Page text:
This Halloween, there will be many opportunities to eat unhealthfully, and today I’m going to speak with Jamie Pope of Vanderbilt University about some of the factors that come into play when we’re choosing what to eat.
Specifically, a study published recently in the Journal of Psychological Science suggests that we have a so-called “internal calorie counter” that evaluates foods based on their caloric density. The study, led by Alain Dagher, Deborah Tang, and Leslie Fellows of McGill University in Montreal, Canada, revealed that people cannot accurately estimate the number of calories of foods like potato chips and carrot sticks.
When participants tried to explicitly state the caloric content, scans of their brains showed activity in an area of the brain that processes sensory properties. When participants were asked to bid on foods, their willingness to pay correlated with the actual caloric density, and scans showed activity in a higher-order region of the brain that tracks the value of external stimuli.
Jamie is a professor of nutrition at Vanderbilt University in Nashville, Tennessee, with a background in obesity and weight management research. I asked her some questions about the study, and here are her answers:
What does the term “caloric density” mean?
Caloric density is the number of calories in a given weight of food. It can be measured in ounces, it can be measured in pounds. So it’s how many calories are in an amount of food.
Speaking of caloric density, it’s interesting to note that foods that are more calorically dense tend to be foods or are foods that are higher in total fat content and higher in total sugar content, and often have not much water in their weight. So for example, a fried food would have more calories in it than a food that was not fried in the fat. Things like baby carrots versus Cheetos: a cup of each would be vastly different, or the same weight of each would be vastly different, in terms of their caloric density.
A popular habit among both healthy college students and people trying to manage their weight is tracking one’s energy consumption and expenditure throughout the day with calorie-counting apps. Given that this study points to implicit knowledge of calorie content, what would you say about counting calories?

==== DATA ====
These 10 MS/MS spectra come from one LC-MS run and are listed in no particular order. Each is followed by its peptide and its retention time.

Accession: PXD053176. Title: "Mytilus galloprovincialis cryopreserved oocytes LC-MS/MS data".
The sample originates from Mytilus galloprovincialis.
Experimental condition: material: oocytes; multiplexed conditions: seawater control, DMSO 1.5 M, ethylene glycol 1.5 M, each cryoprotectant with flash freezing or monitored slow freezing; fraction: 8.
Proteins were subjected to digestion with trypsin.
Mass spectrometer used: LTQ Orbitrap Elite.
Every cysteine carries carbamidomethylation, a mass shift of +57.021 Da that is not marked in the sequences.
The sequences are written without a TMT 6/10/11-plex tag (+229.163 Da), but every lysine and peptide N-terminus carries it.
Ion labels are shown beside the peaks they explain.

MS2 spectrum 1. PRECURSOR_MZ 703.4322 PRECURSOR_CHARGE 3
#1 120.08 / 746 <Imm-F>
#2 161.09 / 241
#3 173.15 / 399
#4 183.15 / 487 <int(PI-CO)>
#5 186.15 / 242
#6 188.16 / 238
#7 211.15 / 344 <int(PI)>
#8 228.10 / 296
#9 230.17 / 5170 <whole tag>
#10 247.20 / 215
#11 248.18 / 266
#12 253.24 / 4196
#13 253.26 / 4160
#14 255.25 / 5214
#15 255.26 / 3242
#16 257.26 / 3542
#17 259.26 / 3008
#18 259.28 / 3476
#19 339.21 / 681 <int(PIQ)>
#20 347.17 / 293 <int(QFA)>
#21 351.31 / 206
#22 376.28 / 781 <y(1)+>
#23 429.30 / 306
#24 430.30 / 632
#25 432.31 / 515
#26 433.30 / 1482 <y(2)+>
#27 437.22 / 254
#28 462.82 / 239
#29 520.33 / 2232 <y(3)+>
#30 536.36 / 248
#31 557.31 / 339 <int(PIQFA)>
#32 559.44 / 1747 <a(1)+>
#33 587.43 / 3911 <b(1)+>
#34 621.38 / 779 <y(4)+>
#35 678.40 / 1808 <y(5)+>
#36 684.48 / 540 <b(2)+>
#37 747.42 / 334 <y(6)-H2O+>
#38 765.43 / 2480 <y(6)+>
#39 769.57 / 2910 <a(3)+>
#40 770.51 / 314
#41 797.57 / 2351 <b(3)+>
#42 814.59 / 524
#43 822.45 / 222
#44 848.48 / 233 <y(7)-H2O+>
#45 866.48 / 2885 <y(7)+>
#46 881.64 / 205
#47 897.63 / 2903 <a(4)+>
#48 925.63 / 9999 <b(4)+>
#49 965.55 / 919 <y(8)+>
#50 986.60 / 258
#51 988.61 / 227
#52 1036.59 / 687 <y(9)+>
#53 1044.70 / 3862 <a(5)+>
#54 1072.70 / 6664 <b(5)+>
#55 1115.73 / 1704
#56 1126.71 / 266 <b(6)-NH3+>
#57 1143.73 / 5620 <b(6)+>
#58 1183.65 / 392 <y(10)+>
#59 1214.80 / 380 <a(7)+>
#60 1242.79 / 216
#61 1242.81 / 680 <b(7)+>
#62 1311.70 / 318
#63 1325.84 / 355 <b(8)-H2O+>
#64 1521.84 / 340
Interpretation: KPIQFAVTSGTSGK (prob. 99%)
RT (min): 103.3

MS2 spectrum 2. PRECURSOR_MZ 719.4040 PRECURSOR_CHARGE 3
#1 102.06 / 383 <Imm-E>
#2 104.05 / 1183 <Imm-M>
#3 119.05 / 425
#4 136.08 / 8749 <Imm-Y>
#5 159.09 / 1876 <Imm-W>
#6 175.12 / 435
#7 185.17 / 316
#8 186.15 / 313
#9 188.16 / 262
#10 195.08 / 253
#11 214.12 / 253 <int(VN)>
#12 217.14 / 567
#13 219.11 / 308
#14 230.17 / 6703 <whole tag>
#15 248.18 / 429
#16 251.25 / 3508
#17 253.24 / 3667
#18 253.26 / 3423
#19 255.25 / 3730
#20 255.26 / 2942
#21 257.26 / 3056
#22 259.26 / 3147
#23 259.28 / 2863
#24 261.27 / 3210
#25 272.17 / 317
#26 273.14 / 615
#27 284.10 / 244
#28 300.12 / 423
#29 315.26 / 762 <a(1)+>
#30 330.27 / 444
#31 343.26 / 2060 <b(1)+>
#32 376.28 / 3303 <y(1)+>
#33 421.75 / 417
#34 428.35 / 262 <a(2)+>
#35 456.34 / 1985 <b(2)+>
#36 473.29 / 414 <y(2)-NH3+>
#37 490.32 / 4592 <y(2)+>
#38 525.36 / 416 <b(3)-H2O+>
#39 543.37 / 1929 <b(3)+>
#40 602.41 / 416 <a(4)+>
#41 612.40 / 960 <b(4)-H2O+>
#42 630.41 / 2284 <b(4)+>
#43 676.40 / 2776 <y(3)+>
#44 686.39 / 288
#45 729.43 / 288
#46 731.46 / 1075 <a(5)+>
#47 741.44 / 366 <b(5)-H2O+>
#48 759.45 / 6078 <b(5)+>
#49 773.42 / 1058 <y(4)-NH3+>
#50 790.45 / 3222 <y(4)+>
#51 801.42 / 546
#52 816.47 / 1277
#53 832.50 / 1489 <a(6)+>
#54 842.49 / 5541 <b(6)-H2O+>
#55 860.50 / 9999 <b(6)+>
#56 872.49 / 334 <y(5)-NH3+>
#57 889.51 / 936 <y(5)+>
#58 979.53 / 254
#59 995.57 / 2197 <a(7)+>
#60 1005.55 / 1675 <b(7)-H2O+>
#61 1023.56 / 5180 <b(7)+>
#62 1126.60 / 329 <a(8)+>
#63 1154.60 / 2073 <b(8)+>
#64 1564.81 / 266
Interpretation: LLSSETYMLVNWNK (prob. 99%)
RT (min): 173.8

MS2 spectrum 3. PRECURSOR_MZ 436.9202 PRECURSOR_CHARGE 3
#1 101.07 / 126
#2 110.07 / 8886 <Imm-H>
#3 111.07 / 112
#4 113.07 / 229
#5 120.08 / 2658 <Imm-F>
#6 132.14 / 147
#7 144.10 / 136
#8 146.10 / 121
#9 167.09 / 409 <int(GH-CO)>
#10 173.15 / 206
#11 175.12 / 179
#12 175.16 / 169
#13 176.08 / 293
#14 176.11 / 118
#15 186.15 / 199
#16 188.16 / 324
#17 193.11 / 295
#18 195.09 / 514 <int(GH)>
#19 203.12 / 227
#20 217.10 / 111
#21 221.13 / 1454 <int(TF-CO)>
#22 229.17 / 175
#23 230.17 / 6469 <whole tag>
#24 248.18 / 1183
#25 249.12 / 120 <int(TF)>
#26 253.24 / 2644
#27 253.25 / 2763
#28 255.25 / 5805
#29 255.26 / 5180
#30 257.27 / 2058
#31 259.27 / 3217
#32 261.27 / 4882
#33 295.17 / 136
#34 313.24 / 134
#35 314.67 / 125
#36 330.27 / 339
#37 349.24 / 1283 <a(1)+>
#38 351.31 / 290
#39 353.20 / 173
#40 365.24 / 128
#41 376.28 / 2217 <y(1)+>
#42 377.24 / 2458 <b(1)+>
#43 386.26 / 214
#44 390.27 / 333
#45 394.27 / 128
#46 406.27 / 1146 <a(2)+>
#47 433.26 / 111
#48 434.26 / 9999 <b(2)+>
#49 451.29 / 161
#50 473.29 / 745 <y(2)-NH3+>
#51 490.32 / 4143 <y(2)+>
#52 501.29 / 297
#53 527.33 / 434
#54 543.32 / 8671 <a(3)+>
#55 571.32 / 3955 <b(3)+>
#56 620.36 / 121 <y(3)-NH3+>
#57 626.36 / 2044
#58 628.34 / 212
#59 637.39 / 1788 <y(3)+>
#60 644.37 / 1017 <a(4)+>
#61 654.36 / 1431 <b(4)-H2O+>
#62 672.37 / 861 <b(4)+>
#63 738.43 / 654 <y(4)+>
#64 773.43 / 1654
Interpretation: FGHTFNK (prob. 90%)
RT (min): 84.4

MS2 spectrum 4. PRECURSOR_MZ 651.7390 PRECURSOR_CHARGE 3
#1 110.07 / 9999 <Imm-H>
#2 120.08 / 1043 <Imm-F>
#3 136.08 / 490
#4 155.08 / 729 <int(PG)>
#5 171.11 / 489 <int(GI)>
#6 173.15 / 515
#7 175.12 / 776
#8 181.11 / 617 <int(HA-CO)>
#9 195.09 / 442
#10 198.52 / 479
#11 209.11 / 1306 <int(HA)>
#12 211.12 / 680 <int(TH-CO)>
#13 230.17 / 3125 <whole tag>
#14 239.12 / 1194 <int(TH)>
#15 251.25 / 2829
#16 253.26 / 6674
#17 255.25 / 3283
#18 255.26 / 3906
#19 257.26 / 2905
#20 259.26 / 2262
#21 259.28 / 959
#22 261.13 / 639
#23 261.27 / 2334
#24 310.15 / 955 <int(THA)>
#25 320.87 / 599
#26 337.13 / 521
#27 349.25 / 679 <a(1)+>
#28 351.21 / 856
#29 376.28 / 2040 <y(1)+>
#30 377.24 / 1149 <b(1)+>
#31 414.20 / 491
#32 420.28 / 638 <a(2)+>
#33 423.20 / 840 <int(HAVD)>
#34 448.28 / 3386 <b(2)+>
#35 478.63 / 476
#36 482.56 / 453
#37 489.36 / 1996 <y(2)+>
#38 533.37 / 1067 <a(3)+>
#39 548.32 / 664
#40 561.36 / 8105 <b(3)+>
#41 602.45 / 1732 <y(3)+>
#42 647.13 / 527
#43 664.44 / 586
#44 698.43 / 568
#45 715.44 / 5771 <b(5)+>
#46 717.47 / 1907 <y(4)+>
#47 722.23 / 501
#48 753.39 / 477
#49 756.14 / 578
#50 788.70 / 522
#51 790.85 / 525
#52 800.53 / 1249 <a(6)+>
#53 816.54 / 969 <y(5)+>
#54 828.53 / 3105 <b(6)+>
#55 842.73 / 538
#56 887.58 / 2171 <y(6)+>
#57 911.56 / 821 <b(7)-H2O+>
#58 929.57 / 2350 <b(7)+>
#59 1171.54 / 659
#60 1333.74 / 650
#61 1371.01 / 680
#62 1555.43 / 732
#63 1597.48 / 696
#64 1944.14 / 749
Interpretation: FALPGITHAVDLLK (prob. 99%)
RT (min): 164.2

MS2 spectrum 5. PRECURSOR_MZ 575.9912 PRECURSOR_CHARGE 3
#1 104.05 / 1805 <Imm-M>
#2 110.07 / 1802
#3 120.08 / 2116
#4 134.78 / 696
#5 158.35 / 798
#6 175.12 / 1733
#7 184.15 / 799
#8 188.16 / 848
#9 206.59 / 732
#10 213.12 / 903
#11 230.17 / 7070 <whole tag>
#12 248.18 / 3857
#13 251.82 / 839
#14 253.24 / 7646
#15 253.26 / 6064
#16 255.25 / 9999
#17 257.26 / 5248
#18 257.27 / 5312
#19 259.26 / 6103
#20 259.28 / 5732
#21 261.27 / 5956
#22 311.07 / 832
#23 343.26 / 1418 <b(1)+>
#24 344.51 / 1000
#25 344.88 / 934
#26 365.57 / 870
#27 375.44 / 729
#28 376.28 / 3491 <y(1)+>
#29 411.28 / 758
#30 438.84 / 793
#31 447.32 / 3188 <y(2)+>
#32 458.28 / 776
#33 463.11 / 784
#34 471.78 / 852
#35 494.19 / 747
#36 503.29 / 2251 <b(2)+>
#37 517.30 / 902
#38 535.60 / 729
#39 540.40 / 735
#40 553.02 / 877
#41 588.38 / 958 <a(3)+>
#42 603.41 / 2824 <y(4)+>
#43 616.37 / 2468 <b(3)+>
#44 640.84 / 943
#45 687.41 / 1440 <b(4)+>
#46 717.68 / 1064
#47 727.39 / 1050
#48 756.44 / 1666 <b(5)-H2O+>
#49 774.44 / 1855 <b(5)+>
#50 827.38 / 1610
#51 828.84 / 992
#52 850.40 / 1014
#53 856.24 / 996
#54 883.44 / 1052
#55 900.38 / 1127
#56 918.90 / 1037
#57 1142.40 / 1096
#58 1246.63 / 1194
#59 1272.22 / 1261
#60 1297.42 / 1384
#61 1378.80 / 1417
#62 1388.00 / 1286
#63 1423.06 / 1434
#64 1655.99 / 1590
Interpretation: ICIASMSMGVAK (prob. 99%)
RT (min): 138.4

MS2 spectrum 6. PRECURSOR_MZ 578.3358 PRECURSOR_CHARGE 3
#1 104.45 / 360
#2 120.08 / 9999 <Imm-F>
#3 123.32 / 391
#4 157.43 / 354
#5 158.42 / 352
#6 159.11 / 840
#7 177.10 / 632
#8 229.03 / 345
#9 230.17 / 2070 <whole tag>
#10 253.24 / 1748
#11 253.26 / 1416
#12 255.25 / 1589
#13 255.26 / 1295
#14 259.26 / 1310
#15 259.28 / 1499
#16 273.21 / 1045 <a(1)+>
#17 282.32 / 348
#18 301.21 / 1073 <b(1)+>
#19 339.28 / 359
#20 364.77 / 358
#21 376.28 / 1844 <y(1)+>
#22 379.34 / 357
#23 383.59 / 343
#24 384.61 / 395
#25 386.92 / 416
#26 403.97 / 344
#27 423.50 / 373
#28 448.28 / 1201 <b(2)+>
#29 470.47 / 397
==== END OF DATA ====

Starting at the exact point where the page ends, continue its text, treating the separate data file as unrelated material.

Well, from what I understand from the study, the students—and they were normal weight—when they were asked to estimate calories in foods, they weren’t always very accurate. And yet, when they were asked how much they would value or how much they would pay for a given food, they tended to value more and be more willing to pay more for foods that are very calorically dense.
So what that’s telling me is that we have a biological component to how we choose foods, that’s kind of beyond knowledge, and that we are almost inherently attracted to foods that are high in caloric density. They are just are more appealing to us, potentially, sensory-wise, and that we may have this built-in mechanism that we go for the caloric foods, because they fuel us, and they provide energy to us.
Because it seems that many people are pretty inaccurate in estimating calories themselves, that having some sort of app, some sort of resource you could turn to that actually accurately gauged calories might give you a better estimate of what you’re actually consuming.
Now that you’re aware of what your brain knows, and doesn’t know, about your food choices, it’s time to go have a happy, and healthy, Halloween.
Tang, D. W., Fellows, L. K., and Dagher, A., 2014, Behavioral and Neural Valuation of Foods Is Driven by Implicit Knowledge of Caloric Content: Association of Psychological Science. doi: 10.1177/0956797614552081.
Association for Psychological Science, 2014. Brain activity provides evidence for internal “calorie counter”: ScienceDaily. Published online at ScienceDaily.com.